Checking symptoms for possible diagnosis: tab 1
Searching for gluten free recipes for leftover turkey: tab 2
Black Friday specials on tab 3
Writing a blog post on tab 4
Email on tab 5
Too many tabs open to concentrate
and Christmas is looming
and the fridge needs cleaning
and I got the groceries
but forgot the milk
and guests are coming
and laundry is piling up
Somewhere at the bottom of the pile
is a note to self:
(For Reena’s Xploration Challenge: My brain has too many tabs open; and Eugi’s Weekly prompt: compassion. Image my own)
When I was first diagnosed with ME/CFS, my doctor strongly advised against shopping in big box stores. “For at least a year,” she cautioned. Not one to comply, and still in a state of denial about the severity of my illness, I talked my husband into to taking me to a store that offered motorized carts for disabled shoppers. Half way through my adventure, I knew I was in trouble. It was not the distances one had to walk that presented the challenge (as I had naively thought), but the overwhelming sensory stimulation.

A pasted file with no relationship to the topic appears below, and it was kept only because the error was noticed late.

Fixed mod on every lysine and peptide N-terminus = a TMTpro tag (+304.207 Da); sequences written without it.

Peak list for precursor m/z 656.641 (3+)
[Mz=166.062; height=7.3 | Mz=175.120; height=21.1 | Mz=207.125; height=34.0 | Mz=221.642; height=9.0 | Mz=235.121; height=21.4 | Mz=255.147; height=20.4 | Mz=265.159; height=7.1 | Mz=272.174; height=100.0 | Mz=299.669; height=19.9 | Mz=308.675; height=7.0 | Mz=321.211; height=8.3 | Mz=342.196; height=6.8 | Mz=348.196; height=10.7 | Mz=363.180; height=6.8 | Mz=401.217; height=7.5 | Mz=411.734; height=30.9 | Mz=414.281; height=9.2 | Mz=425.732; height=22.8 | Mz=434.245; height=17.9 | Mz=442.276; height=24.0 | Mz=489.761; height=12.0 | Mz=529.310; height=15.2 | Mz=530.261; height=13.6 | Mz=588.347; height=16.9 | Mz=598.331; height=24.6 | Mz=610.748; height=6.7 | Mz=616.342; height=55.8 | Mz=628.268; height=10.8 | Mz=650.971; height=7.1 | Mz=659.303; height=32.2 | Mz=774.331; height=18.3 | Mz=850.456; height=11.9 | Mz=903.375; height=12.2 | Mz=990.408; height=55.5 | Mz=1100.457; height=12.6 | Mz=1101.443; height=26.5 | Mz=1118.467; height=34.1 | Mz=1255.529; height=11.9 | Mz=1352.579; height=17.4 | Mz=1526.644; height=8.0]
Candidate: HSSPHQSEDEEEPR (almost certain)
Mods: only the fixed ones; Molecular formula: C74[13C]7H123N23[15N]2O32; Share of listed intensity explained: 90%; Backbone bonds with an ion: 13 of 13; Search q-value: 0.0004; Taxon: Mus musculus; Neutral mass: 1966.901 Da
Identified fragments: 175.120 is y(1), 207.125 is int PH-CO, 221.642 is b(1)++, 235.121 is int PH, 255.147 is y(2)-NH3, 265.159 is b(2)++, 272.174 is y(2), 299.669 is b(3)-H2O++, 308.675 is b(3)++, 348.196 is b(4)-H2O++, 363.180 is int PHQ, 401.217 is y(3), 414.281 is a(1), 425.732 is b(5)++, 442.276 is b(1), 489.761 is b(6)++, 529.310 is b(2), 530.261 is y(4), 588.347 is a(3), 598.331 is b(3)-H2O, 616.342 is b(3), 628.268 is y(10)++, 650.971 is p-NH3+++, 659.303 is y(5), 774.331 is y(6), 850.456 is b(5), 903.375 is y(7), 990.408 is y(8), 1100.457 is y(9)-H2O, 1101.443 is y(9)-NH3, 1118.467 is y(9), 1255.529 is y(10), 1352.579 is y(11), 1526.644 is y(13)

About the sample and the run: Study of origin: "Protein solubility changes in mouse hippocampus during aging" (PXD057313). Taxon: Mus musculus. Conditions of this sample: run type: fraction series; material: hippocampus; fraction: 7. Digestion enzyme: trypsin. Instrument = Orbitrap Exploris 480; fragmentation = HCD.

ME/CFS affects, among other things, the central nervous system. As I understand it, the nerves are not able to cope with any additional stress, and this includes the sensory input. My therapist defines it for my consideration as the amount of sensory load that my body can handle at any given time. By determining this, I can better manage my progress and avoid crashes.
Consequently, I exist in a bubble – fragrance-free, controlled lighting, minimal noise input, and reduced visual stimulus. I avoid either hot or cold foods, and am overly sensitive to touch. Minimal sensory stimulation has become my norm.
What frightens me is the thought of integrating back into modern life, where the senses are constantly accosted without thought for consequence. From my perspective, it takes a finely tuned nervous system to cope in our over-mechanized, image-popping, aurally-bombarded, scent-driven society. I marvel at those who can manage it, and my heart goes out to all who cannot.